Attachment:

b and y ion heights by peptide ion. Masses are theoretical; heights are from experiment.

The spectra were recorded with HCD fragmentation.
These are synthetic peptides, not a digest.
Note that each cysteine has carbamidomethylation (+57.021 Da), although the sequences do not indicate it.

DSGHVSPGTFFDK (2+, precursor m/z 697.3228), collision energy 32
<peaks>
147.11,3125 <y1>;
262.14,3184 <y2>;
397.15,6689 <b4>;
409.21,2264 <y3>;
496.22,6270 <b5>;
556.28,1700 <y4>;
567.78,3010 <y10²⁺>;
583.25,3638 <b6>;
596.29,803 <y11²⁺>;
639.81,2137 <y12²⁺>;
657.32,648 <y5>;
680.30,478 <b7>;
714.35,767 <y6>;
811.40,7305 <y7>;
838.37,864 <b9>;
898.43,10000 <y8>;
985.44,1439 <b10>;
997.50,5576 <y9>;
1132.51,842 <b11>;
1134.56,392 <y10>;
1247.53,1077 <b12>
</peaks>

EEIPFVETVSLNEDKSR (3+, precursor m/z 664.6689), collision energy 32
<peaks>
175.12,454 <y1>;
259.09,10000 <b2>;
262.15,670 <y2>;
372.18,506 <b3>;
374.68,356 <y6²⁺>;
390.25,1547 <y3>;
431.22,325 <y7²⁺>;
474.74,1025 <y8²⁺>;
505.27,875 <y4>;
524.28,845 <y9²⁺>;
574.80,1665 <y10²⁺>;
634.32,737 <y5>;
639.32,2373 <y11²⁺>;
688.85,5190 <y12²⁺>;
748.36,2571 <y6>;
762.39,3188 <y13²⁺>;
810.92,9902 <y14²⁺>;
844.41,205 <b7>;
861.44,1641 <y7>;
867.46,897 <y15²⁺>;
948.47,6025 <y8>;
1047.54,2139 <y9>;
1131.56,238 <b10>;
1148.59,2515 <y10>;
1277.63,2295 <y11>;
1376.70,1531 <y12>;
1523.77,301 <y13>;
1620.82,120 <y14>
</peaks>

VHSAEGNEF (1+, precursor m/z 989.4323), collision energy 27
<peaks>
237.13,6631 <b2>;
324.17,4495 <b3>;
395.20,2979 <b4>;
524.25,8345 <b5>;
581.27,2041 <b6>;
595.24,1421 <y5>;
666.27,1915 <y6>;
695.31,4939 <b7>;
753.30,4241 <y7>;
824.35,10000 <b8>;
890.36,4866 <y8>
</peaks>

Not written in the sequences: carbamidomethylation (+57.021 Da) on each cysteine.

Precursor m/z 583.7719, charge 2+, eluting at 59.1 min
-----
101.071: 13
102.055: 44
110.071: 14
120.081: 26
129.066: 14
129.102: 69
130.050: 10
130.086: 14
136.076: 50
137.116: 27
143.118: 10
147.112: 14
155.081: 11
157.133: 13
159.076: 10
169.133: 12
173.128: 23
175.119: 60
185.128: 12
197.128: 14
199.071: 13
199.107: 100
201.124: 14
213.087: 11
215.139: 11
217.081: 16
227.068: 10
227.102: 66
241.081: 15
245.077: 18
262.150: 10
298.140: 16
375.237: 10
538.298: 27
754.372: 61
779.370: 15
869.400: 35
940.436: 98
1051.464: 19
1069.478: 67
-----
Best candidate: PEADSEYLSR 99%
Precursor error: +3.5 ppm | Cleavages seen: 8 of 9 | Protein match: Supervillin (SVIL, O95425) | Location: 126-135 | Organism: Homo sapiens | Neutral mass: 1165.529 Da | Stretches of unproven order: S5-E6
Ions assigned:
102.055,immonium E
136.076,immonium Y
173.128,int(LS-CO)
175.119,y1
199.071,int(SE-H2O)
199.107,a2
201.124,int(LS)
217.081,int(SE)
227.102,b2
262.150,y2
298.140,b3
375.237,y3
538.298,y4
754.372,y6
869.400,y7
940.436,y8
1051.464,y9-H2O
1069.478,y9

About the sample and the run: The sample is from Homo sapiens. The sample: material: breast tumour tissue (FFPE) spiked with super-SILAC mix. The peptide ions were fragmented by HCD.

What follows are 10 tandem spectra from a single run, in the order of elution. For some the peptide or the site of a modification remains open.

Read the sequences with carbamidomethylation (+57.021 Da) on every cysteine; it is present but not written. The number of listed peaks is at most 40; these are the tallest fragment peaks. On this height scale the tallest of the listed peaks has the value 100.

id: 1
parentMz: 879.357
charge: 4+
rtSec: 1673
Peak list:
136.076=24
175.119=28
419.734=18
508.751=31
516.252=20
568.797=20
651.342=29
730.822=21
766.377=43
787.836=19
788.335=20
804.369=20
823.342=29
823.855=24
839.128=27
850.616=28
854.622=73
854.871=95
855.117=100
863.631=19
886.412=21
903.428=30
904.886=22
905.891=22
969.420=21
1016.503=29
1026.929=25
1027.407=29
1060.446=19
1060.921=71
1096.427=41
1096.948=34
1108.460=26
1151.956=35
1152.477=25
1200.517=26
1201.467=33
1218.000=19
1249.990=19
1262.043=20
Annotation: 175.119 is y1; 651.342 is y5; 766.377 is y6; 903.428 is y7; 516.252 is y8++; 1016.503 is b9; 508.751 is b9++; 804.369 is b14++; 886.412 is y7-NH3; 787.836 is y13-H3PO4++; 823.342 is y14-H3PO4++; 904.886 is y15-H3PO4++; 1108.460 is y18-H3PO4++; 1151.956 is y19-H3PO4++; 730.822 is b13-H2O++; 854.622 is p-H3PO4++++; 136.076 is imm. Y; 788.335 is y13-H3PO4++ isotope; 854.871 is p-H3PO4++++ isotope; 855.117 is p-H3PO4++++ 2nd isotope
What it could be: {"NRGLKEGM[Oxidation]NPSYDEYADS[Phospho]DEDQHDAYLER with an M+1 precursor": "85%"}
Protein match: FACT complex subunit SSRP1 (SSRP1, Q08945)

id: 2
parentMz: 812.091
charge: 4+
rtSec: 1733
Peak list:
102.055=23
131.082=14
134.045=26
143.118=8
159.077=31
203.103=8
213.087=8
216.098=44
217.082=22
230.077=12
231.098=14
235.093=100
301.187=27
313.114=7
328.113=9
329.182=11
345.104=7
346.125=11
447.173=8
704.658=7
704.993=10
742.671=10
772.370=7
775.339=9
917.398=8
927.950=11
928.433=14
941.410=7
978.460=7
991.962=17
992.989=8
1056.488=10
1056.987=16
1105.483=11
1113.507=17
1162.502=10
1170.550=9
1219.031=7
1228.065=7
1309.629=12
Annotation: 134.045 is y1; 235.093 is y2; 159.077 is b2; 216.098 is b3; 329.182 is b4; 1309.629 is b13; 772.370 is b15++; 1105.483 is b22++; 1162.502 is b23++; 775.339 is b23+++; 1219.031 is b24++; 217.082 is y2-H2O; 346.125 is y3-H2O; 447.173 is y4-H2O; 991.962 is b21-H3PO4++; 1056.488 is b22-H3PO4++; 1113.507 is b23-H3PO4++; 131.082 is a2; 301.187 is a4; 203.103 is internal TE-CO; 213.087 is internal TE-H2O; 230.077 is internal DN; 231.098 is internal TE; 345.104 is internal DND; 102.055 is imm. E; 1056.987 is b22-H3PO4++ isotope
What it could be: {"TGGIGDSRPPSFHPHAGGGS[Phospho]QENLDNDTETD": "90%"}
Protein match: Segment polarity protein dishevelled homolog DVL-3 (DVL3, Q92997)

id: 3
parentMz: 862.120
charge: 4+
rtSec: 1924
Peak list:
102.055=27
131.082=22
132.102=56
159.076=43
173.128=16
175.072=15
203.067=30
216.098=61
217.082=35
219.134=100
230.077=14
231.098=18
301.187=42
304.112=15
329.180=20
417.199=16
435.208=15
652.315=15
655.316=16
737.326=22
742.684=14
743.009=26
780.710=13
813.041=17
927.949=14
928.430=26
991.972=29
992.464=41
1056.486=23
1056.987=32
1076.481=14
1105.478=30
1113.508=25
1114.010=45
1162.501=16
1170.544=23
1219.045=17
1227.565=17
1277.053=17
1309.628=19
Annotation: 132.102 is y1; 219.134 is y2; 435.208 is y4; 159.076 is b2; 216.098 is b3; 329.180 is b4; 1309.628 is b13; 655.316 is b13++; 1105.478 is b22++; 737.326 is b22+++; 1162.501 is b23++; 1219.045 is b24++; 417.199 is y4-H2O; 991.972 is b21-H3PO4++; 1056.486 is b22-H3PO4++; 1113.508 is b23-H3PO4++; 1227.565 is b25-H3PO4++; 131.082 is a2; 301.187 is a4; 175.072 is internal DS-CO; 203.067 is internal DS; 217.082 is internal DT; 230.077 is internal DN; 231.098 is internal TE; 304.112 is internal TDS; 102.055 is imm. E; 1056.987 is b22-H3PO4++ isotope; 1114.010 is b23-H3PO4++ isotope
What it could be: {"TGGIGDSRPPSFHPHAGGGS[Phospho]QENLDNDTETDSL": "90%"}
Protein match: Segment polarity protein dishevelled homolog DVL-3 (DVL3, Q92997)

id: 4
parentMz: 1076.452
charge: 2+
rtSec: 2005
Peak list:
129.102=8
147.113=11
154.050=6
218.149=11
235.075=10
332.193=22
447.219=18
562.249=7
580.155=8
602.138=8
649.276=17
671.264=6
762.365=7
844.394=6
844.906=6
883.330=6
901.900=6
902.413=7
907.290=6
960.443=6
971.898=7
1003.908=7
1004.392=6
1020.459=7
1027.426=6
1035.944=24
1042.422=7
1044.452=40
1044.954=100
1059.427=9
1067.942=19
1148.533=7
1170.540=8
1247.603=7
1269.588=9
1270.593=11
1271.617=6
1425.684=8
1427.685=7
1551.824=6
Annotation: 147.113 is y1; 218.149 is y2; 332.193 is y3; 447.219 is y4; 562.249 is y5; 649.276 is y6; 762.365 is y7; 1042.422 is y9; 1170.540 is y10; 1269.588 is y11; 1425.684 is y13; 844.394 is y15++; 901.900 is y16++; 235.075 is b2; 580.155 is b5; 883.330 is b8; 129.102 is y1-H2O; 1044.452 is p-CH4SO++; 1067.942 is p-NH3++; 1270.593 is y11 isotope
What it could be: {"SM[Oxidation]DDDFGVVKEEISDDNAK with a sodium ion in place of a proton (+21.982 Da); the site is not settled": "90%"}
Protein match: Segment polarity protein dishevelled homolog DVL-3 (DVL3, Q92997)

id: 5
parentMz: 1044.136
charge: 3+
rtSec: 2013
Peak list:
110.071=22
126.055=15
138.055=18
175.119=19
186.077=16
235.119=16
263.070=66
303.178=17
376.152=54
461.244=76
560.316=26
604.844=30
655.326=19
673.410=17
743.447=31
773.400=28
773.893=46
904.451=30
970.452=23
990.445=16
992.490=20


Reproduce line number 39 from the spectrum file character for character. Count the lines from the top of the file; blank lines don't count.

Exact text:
505.27,875 <y4>;